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Is there any situation where an article could be used in front of a pronoun?

I was reading an online copy of the King James Bible and (in John 18:1) found this: When Jesus had spoken these words, he went forth with his disciples over the brook Cedron, where was a garden, into ...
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When did the word "demon" (for evil spirit) come into popular usage in the English language?

The English word "demon" has been found throughout the New Testament in modern bible translations since the 19th century. However, in the 16th and 17th century and earlier (Tyndale Bible, ...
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What word was used with the meaning of "suicide" pre-1650s?

Online Etymology Dictionary puts the origin as such: "deliberate killing of oneself," 1650s, from Modern Latin suicidium Wiktiobary here puts: Suicide, 1651, New Latin coinage (probably ...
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What does "carry't" mean?

What does "carry't" mean? I can't find a definition for it on the web. Here's an example of its use from Shakespeare's Othello, the Moor of Venice: What a full fortune does the thick-lips ...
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What does "tenable" mean to Shakespeare?

Hamlet: If you have hitherto conceal'd this sight, Let it be tenable in your silence still, And whatsoever else shall hap to-night, Give it an understanding, but no tongue: Tenable seems a strange ...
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Merger of Early Modern English 'ir' with 'ur' and 'er'+'ear'

Before /r/, /ɪ/ merged with either /ʊ/ or /ɛ/, depending on context. After labials (plus clusters of labials and /l/) and alveolar stops (like in bird and dirt), the result was /ʊ/ (shown, among other ...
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Who coined "the eye of heaven"?

For the longest time I had always thought that Our great Bard had, with his poetic wonder, come up with "the eye of heaven" for his immortal, sonnet 18: Rough windes do ſhake the darling ...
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6 votes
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Was the Shark frightening to 16th / 17th-century English speakers?

Undoubtedly, in our Modern-mind-set, for many the mere utterance of the word "Shark" (more so when in the ocean, swimming) brings a sort of dread or at the least, undesirability to the ...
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Did Shakespeare really coin "Alligator"?

I have read many essays on the heavily debated subject of just how many words Our immortal Bard coined. I think it is safe to say, some of the words (and phrases) which are credited to him are ...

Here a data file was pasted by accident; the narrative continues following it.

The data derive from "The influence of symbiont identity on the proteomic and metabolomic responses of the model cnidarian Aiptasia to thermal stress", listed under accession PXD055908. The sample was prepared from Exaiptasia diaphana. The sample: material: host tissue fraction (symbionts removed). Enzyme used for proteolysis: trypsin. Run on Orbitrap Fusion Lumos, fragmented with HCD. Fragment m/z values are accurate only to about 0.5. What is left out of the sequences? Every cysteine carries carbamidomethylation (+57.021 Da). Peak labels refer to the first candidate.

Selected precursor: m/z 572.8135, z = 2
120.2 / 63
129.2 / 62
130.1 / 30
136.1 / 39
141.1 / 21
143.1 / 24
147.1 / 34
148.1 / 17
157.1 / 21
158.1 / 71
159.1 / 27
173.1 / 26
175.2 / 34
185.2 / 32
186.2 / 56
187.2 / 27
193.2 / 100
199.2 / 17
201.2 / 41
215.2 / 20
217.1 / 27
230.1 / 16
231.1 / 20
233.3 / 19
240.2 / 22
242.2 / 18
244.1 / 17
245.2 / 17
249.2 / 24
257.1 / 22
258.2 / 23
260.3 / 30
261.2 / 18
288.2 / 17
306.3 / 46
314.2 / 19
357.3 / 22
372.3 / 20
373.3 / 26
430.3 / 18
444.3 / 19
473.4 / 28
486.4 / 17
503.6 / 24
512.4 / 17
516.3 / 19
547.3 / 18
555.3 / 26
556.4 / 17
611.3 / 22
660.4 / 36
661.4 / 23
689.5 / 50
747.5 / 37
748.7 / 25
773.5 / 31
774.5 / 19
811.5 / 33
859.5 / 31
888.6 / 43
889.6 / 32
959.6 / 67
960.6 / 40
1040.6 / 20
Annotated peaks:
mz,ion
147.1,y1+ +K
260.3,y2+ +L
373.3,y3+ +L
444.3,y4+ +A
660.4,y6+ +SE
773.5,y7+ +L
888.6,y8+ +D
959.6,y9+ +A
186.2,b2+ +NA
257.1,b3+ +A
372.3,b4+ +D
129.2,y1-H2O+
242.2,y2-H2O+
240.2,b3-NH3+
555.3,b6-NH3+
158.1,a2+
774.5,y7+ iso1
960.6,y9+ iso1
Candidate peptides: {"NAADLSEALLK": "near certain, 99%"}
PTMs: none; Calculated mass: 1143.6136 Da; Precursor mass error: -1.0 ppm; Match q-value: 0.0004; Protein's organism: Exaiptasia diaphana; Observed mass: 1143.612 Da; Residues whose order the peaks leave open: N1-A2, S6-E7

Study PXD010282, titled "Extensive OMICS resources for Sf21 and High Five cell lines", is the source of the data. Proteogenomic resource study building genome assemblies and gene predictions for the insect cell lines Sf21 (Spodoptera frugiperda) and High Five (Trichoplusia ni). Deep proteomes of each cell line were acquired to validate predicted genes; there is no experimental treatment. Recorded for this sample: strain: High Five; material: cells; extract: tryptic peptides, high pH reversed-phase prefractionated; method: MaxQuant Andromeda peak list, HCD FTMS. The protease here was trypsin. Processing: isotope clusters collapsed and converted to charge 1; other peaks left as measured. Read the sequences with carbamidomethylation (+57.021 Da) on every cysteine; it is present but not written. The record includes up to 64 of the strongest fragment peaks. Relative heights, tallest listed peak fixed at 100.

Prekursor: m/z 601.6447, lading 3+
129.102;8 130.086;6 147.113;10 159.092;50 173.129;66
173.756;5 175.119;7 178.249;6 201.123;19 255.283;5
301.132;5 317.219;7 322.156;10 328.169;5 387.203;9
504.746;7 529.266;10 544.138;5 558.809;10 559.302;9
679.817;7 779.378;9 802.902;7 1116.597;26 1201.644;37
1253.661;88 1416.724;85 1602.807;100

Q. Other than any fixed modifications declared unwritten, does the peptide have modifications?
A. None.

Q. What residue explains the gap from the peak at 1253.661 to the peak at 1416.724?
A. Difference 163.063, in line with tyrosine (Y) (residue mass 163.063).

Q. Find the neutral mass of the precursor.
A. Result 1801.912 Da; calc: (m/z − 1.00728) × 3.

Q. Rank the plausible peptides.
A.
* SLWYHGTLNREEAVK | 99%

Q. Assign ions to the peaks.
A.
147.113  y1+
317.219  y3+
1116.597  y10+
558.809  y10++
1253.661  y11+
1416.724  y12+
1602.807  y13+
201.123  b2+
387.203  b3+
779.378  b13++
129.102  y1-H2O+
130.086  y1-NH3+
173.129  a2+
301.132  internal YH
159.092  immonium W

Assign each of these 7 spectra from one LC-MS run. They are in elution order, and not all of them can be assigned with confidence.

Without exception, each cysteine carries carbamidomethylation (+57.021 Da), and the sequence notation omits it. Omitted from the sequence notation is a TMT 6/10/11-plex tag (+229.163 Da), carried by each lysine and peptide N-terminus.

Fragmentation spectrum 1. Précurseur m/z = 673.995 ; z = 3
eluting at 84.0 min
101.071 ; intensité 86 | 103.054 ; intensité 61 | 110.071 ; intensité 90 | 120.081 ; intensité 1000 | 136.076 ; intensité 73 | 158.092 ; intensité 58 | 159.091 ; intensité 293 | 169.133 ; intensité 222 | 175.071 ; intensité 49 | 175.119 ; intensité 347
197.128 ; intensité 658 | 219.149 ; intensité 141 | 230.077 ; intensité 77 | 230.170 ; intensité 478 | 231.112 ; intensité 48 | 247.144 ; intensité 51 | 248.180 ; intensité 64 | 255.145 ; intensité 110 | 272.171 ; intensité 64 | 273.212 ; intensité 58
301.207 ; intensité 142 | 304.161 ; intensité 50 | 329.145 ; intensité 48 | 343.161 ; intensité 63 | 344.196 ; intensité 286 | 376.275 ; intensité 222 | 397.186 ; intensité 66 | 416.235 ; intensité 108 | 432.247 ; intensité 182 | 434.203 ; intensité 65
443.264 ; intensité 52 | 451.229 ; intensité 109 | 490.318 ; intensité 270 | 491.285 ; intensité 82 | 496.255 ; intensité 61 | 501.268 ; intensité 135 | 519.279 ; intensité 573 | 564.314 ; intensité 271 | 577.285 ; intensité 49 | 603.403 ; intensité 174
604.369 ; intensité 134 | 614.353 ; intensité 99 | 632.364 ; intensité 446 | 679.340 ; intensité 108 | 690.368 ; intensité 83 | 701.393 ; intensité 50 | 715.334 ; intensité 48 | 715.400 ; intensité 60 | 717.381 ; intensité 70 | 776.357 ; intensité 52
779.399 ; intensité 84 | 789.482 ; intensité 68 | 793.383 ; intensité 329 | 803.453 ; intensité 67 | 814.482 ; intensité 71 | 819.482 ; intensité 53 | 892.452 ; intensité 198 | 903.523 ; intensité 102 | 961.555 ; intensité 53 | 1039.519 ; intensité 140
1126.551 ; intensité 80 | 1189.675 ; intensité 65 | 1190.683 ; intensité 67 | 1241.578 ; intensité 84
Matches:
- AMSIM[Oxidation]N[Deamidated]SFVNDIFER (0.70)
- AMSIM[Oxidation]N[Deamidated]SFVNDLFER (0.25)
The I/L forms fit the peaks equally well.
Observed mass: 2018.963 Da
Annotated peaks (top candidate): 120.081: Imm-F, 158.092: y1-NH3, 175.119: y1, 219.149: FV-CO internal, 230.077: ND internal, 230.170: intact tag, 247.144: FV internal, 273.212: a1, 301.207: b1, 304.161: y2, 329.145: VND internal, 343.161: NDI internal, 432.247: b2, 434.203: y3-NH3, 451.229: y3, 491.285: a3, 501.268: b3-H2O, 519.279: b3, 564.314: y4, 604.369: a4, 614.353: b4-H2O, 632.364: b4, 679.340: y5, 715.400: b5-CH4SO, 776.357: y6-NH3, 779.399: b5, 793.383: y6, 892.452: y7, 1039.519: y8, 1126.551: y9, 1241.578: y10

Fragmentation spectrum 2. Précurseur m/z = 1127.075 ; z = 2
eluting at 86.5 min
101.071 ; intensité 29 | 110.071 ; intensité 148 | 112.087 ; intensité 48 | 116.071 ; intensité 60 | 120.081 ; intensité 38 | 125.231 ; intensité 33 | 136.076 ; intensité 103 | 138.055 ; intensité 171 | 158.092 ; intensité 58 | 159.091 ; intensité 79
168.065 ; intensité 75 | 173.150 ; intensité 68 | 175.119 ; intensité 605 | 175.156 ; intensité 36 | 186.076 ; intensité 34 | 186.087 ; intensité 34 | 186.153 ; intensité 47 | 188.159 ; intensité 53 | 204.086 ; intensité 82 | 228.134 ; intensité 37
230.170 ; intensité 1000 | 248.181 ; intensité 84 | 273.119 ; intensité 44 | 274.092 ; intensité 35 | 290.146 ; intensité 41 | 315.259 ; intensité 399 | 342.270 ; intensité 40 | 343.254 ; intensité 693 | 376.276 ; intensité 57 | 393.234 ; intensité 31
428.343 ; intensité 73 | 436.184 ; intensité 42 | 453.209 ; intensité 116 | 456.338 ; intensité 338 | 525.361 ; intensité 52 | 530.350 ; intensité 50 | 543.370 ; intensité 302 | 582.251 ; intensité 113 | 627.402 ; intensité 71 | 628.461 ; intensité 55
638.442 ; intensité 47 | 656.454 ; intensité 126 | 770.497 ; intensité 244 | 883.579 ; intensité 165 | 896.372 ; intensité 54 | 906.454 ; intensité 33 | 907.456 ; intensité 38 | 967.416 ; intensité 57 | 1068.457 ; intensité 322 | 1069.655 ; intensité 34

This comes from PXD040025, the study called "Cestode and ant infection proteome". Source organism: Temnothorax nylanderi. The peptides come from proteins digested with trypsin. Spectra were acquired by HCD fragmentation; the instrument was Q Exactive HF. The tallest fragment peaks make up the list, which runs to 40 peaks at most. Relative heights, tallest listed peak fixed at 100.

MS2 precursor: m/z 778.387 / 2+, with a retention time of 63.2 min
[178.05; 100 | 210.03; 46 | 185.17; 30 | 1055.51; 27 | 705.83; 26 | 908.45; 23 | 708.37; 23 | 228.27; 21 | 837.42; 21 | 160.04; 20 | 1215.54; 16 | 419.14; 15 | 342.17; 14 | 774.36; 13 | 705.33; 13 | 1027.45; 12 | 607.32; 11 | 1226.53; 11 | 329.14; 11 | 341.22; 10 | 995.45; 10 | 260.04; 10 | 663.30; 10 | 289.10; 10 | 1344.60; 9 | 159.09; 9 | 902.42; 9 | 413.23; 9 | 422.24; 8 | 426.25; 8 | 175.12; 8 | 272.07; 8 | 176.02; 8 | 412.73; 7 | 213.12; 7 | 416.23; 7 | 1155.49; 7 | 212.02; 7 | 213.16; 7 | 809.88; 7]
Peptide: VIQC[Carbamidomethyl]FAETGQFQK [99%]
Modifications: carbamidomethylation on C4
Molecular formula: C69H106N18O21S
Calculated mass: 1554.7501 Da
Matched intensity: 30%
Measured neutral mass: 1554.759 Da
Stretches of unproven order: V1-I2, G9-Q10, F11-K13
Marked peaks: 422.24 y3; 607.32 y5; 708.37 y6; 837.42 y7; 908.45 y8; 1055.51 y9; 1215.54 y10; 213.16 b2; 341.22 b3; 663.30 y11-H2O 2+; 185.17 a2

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3 votes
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Meaning of "Men are decayed, and studies: she is not." (17th century English)

Came across this passage from Ben Jonson's Discoveries(17th century): I cannot think Nature is so spent and decayed that she can bring forth nothing worth her former years. She is always the same, ...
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First use of "jack-o'-Lantern” in reference to the Carved-Pumpkin?

According to OED the etymology of "Jack'o'-Lantern" (as a name for the carved pumpkin) dates to 1834: Jack-o'-lantern: also jack-o-lantern, jack-a-lantern, jackolantern, 1660s, "night-...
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Meaning of Log [long] Life from 1564?

I was reading 16th century texts with early descriptions of the Americas for a poem I am writing and came across this delightful, yet quite cryptic and arcane phrase: "log life" but this ...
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Agreement between subject and verb in a number of / the number of [duplicate]

3 sentences:- A number of such incidents has/have been reported by the local residents so far. The number of such incidents is/are very low. The number of elephants in Kerala has/have been dwindling. ...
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2 votes
1 answer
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Whose misadventured piteous overthrows doth

The following is taken from the prologue of Romeo and Juliet. I'd like to know why the plural noun overthrows takes the third-person singular auxiliary doth. From forth the fatal loins of these two ...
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7 votes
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What is the first mention/use of the word "America" in print in an English written/translated source

I am aware of the fundamental history of the etymology of the word "America" in regards to the land it represents: how Leif Eriksson first-named the Brave New World Vinland, and afterward ...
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21 votes
2 answers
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Deciphering two words from their Archaic spellings

I am translating the 1509, first English Translation of Sebastian Brant's The Shyp of foyls (The Ship of Fools), and came across two words which, for the life of me, I could not construe or make ...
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2 votes
1 answer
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Why are both "ye" and "you" used as subjects in Anne Bradstreet's To My Dear and Loving Husband?